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Isolated deafness in multiple sclerosis patients.

Research paper by Santiago S Fernández-Menéndez, Laura L Redondo-Robles, Rocío R García-Santiago, María Ángeles MÁ García-González, Adrián A Arés-Luque

Indexed on: 10 Sep '14Published on: 10 Sep '14Published in: American Journal of Otolaryngology



Abstract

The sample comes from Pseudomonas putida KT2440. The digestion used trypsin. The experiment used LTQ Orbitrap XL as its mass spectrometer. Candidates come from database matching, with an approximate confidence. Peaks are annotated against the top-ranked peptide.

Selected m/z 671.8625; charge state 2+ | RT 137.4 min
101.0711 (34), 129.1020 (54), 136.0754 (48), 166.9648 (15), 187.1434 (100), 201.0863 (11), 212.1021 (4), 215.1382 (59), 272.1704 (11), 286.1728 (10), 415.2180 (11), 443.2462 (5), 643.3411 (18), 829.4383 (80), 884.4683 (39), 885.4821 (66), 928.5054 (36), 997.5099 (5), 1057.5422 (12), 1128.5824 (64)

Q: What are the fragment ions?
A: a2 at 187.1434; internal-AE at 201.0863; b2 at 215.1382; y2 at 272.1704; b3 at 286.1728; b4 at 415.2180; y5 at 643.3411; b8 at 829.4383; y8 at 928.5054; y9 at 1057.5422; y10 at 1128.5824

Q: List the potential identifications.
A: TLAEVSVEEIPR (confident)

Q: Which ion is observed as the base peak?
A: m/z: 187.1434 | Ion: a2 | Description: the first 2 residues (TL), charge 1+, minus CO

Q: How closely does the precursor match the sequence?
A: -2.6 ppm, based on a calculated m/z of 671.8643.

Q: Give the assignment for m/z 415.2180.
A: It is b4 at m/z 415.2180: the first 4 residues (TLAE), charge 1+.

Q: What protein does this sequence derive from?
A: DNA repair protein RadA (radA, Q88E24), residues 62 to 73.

Isolated cranial nerve involvement in multiple sclerosis (MS) patients is not frequent. Deafness is considered to be uncommon in MS patients. We have reviewed the sensorineural hearing loss episodes that had been thoroughly investigated in our hospital in the last 5 years. We present three cases of sensorineural hearing loss in patients with MS and compare them with other previously reported and discuss this uncommon symptom. The cases that we present were firstly evaluated by an otolaryngologist. A lesion is seen at the root-entry zone of the eighth cranial nerve in only one case, but no lesions are seen in the other cases. A retrocochlear demyelinating disorder was demonstrated in the two patients in whom brainstem auditory evoked potentials were performed. All patients recovered at least partially their hearing functions.